Combination therapies induce cancer cell death through the integrated stress response and disturbed pyrimidine metabolism

Hartleben, G., Schorpp, K., Kwon, Y., Betz, B., Tsokanos, F. F., Dantes, Z., Schafer, A., Rothenaigner, I., Monroy Kuhn, J. M., Morigny, P., Mehr, L., Lin, S., Seitz, S., Tokarz, J., Artati, A., Adamsky, J., Plettenburg, O., Lutter, D., Irmler, M., Beckers, J., Reichert, M., Hadian, K., Zeigerer, A., Herzig, S., and Berriel Diaz, M. (2021). EMBO Mol Med 13, e12461. doi: 10.15252/emmm.202012461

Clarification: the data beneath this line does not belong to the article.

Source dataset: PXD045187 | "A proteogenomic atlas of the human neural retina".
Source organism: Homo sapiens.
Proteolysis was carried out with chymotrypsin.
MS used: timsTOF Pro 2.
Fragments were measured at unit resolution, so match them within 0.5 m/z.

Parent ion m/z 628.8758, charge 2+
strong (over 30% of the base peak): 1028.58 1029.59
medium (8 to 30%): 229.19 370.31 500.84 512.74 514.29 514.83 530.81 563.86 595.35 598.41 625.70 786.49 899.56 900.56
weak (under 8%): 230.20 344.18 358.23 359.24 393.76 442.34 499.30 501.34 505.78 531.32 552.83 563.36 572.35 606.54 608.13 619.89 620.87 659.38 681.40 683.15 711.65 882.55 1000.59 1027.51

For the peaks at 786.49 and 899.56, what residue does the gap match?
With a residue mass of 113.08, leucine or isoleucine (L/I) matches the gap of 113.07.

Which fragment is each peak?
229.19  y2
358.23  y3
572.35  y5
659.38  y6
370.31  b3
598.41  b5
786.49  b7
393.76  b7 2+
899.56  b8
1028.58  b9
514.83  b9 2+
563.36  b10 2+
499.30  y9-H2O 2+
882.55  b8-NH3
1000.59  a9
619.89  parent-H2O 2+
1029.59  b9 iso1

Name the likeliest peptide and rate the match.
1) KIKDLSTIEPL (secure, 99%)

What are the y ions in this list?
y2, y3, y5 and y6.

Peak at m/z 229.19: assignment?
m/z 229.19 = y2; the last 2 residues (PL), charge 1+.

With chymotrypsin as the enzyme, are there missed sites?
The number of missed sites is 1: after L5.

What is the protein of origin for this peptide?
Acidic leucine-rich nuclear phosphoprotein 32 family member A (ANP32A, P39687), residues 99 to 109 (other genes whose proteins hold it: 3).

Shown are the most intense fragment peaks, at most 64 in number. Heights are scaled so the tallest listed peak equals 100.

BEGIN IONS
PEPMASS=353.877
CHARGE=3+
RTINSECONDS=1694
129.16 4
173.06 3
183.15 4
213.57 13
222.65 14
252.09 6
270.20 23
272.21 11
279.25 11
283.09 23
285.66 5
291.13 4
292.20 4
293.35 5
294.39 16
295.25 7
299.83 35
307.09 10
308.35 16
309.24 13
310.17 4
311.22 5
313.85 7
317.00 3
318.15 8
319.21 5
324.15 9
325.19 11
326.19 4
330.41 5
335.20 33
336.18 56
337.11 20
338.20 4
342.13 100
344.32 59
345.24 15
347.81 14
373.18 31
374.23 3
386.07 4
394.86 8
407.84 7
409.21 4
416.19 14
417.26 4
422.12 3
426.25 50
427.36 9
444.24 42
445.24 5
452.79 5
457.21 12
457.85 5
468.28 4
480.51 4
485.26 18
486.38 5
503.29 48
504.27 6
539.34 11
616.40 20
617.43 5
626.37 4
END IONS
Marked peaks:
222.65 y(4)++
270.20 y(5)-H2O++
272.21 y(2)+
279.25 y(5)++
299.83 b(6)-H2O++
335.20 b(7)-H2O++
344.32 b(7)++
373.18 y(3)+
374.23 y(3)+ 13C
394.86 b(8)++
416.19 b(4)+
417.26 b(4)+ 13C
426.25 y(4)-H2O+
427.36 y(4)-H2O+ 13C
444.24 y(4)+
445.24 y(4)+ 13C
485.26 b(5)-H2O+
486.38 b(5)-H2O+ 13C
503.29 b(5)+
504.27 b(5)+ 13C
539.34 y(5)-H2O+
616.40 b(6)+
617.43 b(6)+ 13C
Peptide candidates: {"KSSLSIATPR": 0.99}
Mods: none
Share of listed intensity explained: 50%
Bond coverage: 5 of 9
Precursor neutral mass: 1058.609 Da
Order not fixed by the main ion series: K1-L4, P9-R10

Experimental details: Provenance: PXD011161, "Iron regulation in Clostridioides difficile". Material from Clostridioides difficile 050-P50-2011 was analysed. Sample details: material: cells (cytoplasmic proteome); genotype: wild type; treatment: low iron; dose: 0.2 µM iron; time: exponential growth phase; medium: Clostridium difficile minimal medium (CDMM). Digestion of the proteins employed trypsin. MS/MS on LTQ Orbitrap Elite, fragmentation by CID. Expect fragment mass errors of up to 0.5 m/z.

By accentuating drug efficacy and impeding resistance mechanisms, combinatorial, multi-agent therapies have emerged as key approaches in the treatment of complex diseases, most notably cancer. Using high-throughput drug screens, we uncovered distinct metabolic vulnerabilities and thereby identified drug combinations synergistically causing a starvation-like lethal catabolic response in tumor cells from different cancer entities. Domperidone, a dopamine receptor antagonist, as well as several tricyclic antidepressants (TCAs), including imipramine, induced cancer cell death in combination with the mitochondrial uncoupler niclosamide ethanolamine (NEN) through activation of the integrated stress response pathway and the catabolic CLEAR network. Using transcriptome and metabolome analyses, we characterized a combinatorial response, mainly driven by the transcription factors CHOP and TFE3, which resulted in cell death through enhanced pyrimidine catabolism as well as reduced pyrimidine synthesis. Remarkably, the drug combinations sensitized human organoid cultures to the standard-of-care chemotherapy paclitaxel. Thus, our combinatorial approach could be clinically implemented into established treatment regimen, which would be further facilitated by the advantages of drug repurposing.